You say you have nothing to hide? When a joke you made over dinner is flagged by an algorithm and a clipping provided to a busy police analyst out of context leads to a visit by a SWAT team “just in case”, will you still think that? We need this privacy exposure nipped in the bud, given we have police with a SWAT first and don’t apologise later attitude. Some innocent comment caught by a TV is going to lead to a tragedy otherwise.

Legislating For Unicorns

When Julian Huppert MP (Lib-Dem) asked the Home Secretary Theresa May MP (Con) if banning encryption – as the Prime Minister had been interpreted as saying – is “genuinely what the Home Secretary wants to do?”, she evaded him with her answer.

I remain convinced her and the Cabinet’s position on encryption is based on a non-technical misinterpretation of detailed advice from within the Home Office. Her response, and other responses by her colleagues and by the US government, imply that the security officialdom of the US & UK believes it can resurrect “golden key” encryption where government agencies have a privileged back door into encryption schemes. That’s what’s encoded in her replies as “there should be no safe spaces for terrorists to communicate.” Think “Clipper chip“. As Ryan Paul comments,

More telling though is the insecurity the Conservative Party exhibits on the subject. Unwilling to discuss the matter in a balanced way, party mouthpiece Julian Smith MP descends to ad hominem against deputy Prime Minister Nick Clegg MP (LD), in the process also exhibiting the hypocrisy of the unconvinced apologist. Sadly Mrs May rewards rather than rejects his question.

In a sequence of questions and answers in the same debate – which cannot conceivably have been unplanned – Conservatives ask party-political questions of the Home Secretary, to which she responds with unashamed electioneering. When this tactic is used – accusing an opponent of a fault you exhibit yourself far more than they do – it is always an attempt to conceal your own lack of validity.

Clegg’s crime was to assert that freedom and security are not inherently incompatible:

“I want to keep us safe. It’s ludicrous this idea that people who care about our freedom don’t care about our safety.

“What I will not do, because it is not proven, is say that every single man, woman and child should have data about what they get up to online kept for a year.”

For Conservative MPs to call that “disgraceful” is extremely revealing, both of their lack of comprehension of the issues and the cynicism with which they intend to manipulate the misapprehensions of Middle England for electoral gain. I’ve met no-one who seriously asserts the security services should be unable to secure warranted access to specific communications of those suspected of a crime. That capability is obviously justifiable in a democracy.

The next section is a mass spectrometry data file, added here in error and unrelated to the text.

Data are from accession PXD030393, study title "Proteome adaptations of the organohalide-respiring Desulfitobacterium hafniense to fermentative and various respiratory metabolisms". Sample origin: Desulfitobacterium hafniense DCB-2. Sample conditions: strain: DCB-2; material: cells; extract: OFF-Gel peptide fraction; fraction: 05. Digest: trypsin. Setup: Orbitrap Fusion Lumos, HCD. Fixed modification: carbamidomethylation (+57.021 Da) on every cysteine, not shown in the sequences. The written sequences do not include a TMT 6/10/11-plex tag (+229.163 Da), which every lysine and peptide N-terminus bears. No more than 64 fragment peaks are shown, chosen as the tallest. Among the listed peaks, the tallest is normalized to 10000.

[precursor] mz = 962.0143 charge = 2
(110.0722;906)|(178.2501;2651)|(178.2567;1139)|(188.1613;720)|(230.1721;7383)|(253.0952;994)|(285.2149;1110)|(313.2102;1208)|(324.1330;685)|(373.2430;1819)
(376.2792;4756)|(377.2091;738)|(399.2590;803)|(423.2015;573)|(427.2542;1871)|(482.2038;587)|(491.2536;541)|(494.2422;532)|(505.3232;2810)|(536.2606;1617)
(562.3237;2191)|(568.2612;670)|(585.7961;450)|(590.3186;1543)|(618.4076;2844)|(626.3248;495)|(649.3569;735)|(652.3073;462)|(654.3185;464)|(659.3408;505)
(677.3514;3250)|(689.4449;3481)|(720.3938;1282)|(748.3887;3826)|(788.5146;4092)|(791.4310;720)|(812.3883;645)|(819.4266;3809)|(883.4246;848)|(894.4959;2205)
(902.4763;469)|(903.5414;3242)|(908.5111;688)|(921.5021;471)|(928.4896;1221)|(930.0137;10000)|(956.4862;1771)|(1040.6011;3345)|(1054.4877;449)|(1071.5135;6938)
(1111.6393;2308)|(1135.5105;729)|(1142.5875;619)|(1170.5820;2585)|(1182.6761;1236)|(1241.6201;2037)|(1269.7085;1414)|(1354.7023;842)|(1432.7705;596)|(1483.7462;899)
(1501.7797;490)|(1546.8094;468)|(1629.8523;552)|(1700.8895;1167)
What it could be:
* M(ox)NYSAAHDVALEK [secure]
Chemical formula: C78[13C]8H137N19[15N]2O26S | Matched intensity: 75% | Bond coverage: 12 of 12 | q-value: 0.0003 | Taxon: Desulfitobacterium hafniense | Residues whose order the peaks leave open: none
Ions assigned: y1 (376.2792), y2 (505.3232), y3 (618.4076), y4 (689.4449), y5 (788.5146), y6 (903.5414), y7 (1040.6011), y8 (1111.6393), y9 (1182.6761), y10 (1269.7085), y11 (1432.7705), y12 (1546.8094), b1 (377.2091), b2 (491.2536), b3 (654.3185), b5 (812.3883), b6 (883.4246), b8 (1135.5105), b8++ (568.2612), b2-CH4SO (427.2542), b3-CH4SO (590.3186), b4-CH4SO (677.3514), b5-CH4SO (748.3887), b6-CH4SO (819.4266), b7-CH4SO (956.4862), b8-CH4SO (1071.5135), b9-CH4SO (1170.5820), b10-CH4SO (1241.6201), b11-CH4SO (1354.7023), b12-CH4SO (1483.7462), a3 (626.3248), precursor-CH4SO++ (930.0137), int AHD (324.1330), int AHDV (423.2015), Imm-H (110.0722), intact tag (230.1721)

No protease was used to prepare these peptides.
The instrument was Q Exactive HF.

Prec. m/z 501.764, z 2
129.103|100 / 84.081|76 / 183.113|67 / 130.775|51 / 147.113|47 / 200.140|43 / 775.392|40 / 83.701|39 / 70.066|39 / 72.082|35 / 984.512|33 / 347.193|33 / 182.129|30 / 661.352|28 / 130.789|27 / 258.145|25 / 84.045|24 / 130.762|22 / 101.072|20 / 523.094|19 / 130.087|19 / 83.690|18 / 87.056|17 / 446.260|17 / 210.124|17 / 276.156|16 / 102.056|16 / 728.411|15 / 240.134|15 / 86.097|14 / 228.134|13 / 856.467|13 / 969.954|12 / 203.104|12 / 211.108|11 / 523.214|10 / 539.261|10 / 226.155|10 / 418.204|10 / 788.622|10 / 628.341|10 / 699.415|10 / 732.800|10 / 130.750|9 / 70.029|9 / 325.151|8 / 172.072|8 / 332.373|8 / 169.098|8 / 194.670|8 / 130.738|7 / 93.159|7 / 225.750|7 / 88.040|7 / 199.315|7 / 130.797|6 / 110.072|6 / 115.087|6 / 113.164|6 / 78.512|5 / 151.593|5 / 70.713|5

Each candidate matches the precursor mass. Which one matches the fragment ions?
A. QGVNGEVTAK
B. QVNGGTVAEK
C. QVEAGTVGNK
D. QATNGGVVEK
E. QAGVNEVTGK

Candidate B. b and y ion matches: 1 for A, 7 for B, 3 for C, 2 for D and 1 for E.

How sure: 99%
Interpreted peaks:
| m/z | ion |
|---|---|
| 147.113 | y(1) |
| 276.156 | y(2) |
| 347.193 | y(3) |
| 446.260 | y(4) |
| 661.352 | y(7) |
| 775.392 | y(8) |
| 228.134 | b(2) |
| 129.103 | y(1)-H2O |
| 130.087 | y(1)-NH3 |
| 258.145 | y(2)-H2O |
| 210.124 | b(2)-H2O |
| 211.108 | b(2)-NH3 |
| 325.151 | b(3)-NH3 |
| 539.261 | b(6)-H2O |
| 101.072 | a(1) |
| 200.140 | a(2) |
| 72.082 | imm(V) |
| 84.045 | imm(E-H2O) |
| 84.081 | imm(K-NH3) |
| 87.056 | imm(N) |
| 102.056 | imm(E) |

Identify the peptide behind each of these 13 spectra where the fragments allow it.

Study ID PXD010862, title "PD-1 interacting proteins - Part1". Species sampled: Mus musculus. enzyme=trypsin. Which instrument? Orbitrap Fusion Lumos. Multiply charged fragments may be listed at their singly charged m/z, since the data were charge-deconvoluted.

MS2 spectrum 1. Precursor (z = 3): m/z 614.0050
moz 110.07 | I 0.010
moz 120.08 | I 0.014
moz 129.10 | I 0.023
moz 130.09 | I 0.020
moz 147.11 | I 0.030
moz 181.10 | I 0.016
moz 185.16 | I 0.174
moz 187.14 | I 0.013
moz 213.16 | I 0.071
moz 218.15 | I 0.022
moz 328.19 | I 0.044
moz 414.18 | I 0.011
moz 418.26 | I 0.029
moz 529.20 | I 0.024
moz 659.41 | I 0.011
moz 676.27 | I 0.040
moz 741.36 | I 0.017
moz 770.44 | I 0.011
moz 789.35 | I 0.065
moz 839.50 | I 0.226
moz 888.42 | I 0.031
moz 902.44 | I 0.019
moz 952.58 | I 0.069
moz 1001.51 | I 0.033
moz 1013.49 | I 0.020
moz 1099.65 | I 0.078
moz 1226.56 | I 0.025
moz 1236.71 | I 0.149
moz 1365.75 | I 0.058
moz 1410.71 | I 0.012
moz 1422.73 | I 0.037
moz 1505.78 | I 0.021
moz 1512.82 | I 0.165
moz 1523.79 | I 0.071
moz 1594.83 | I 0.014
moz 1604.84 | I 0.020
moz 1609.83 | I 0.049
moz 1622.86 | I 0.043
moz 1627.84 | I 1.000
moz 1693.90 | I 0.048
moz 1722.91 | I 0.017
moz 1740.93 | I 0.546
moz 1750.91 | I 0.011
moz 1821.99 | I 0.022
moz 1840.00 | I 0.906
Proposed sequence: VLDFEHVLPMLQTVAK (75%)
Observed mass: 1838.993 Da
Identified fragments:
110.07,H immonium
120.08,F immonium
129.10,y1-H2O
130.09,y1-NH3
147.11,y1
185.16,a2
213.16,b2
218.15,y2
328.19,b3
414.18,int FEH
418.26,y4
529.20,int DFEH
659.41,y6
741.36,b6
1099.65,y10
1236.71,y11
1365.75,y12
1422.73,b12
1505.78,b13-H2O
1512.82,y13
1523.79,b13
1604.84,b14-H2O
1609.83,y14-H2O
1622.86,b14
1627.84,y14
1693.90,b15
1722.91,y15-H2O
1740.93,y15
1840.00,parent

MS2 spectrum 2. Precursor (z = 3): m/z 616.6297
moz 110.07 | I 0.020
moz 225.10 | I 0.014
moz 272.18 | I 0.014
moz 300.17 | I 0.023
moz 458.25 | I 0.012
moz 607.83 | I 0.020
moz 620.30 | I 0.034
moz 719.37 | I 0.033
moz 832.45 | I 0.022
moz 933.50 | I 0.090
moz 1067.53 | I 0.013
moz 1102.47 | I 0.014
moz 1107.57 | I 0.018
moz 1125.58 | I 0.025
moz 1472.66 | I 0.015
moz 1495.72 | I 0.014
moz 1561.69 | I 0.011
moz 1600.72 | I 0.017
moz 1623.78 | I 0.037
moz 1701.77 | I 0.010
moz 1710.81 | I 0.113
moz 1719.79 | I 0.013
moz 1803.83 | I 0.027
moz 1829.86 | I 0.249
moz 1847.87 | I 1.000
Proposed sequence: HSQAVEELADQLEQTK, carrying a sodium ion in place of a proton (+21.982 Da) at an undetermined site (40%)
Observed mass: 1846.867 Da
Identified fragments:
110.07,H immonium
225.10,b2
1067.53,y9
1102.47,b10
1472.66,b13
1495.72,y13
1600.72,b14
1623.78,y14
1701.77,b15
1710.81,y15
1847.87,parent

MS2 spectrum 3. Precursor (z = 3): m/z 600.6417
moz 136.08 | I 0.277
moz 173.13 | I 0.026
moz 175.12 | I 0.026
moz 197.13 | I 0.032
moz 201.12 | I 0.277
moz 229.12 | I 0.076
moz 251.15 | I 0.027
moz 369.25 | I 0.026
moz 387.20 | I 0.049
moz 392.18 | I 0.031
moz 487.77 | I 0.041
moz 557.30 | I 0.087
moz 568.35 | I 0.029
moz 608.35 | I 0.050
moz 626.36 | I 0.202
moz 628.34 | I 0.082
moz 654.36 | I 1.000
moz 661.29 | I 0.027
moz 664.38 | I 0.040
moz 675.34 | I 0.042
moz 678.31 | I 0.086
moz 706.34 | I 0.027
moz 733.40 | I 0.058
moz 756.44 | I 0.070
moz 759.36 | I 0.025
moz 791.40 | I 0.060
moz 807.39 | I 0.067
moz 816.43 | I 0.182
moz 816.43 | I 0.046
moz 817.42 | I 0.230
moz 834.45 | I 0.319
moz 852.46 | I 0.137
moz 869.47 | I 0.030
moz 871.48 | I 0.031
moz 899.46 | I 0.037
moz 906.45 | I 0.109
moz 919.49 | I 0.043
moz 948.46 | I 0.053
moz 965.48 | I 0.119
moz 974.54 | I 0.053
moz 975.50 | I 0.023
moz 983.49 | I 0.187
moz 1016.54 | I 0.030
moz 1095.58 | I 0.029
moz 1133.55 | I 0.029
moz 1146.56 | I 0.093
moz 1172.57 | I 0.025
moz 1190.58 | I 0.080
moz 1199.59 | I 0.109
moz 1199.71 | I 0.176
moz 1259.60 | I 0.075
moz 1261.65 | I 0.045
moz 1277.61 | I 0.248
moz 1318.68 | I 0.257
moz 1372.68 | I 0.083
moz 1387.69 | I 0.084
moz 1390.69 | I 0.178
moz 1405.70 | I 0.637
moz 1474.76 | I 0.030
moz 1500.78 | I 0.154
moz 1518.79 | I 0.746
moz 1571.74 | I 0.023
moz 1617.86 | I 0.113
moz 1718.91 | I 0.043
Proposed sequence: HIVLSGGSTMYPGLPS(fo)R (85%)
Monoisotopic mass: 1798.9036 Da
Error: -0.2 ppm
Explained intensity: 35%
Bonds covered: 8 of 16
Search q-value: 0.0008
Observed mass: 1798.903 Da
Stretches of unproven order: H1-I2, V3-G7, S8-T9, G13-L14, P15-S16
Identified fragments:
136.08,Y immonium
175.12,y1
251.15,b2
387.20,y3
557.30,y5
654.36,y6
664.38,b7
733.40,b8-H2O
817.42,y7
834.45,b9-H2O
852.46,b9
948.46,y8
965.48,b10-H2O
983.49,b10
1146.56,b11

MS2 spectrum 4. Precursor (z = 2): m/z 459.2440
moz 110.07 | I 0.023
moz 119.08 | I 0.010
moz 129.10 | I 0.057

But the Communications Data Bill and proposals for “golden keys” go much further than is reasonable and balanced. What defenders of freedom seek is not insecurity; we instead seek transparency, accountability and proportionality, all in a form open to any citizen to scrutinise and challenge.

When Mrs May (and Labour’s Jack Straw MP, and others) refuse that democratic oversight and accuse its proponents of partisanship and irresponsible disregard of security, their own ad hominems and party partisanship reinforce the case rather than diminish it. It’s time for an adult debate informed by technological realities, instead of this opportunism and electioneering.

How To Safeguard Surveillance Laws

This letter was published in the London Evening Standard on January 12th, 2015:

I watch with alarm as, in the wake of the barbaric murders in France, politicians seek increased surveillance powers for the security services.

Surveillance is not always wrong; far from it, our democracy has long allowed accountable public servants to temporarily intrude on individuals they believe to be a threat.

My alarm arises for two reasons:

  • The powers requested in recent attempts at new law are open-ended and ill-defined. They lack meaningful oversight, transparency or accountability. They appear designed to permit the security services free rein in making their own rules and retrospectively justifying their actions.
  • The breadth of data gathered – far beyond the pursuit of individuals – creates a risk of future abuse, by both (inevitable) bad actors and people responding to future moral panic. Today’s justifications – where offered – make no accommodation for these risks.

Voters should listen respectfully but critically to the security services’ requests. Our representatives must ensure that each abridgement of our liberties is ring-fenced:

  • justified objectively using public data,
  • governed with impartial oversight, and
  • guarded by a sunset clause for both the powers and all their data by-products.